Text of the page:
Increasing levels of CO₂ are the principle cause of the alarming climate changes that we have observed in the past several decades, so why not use the same chemical compound that is causing all our woes to generate fuel, or electricity, as we saw here a few days ago? The scientific community is well aware of the common and “conventional” renewable energies, so researchers at the University of Illinois at Chicago have engineered a solar cell that converts atmospheric carbon dioxide directly into usable hydrocarbon fuel, using only the sunlight for energy.  This new invention removes the necessity of batteries and solves two crucial problems: Continue reading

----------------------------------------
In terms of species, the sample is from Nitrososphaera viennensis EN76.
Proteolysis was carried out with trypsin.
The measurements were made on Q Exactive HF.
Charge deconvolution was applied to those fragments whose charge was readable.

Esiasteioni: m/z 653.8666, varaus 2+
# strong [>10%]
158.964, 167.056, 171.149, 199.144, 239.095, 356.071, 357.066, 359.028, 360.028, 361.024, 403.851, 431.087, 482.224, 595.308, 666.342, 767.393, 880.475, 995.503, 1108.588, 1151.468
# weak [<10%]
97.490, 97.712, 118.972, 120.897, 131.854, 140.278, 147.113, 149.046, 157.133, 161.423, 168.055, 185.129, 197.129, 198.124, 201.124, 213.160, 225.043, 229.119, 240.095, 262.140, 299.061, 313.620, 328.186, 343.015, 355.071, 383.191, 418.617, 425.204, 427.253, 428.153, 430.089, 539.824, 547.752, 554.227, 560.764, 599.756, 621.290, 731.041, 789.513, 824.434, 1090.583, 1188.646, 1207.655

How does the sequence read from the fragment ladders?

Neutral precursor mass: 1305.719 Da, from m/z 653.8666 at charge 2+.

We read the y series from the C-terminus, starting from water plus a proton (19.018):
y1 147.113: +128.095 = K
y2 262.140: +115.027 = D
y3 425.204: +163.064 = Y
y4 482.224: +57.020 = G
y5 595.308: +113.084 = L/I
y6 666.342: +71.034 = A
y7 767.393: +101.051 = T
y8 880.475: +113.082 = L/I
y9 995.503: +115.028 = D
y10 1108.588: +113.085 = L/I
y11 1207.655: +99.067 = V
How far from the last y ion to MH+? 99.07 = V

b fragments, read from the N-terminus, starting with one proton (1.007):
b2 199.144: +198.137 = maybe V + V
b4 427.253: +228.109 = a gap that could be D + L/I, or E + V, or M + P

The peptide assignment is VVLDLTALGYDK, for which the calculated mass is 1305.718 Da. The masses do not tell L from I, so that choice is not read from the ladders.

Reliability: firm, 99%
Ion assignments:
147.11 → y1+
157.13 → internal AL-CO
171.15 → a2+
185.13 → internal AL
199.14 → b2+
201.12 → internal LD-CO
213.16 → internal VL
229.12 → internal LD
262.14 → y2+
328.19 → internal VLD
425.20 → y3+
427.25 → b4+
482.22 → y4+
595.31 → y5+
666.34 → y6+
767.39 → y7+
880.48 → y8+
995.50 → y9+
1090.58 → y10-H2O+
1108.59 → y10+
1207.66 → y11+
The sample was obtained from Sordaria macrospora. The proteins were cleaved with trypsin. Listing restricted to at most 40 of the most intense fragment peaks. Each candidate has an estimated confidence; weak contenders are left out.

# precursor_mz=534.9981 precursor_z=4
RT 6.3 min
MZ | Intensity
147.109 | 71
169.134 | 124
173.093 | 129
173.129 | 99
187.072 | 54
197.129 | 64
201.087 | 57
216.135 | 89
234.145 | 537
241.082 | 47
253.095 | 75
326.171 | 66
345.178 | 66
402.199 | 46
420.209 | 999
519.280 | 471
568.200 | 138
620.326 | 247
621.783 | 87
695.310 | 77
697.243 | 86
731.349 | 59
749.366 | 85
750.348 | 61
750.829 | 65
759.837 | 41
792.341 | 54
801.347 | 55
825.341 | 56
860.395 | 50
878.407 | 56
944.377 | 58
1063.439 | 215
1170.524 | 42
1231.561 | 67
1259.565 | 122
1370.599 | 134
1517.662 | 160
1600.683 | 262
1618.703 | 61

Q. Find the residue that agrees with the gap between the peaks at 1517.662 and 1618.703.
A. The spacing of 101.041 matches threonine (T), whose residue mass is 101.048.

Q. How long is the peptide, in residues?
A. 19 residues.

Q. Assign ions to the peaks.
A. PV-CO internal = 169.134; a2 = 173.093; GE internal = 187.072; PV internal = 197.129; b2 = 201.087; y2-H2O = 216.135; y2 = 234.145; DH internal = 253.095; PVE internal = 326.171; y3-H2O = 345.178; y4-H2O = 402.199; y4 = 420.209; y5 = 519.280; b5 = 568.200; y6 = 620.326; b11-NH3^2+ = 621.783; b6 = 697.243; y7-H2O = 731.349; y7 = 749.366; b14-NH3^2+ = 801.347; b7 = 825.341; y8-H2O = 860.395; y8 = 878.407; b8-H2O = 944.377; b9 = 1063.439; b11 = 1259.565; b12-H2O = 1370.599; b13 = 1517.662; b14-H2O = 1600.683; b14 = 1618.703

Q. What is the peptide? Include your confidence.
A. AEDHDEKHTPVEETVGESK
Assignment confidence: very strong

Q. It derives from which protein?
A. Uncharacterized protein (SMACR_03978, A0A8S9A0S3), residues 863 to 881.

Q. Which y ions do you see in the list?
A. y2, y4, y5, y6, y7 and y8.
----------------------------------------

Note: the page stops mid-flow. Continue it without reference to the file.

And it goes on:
Cornell Research on Capturing Carbon to Generate Electricity

Architectures of metal/CO2 electrochemical cells as capture systems. (A) Secondary metal/CO2 electrochemical cell where CO2 is concentrated by recharging. (B) Primary metal/CO2 electrochemical cell where captured CO2 is concentrated or converted to Cn (n ≥ 2) valuable products. Image and caption from Science Advances, W.I. Al Sadat and L.A. Archer

Several of our contributors have a Cornell background, and this new technology that can convert carbon dioxide to electricity through a simple series of chemical reactions is the product of a couple researchers at the School of Chemistry and Biomolecular Engineers. Prachi Patel reports for Conservation Magazine:

A new technology offers a one-two punch against carbon pollution. Researchers have made an aluminum-based battery cell that captures carbon dioxide and simultaneously generates a large amount of electricity. That means a way to mitigate carbon emissions while meeting increasing demand for energy.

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Hydropeaking Dams = Fewer Insects

Hoover Dam, photo © US Bureau of Reclamation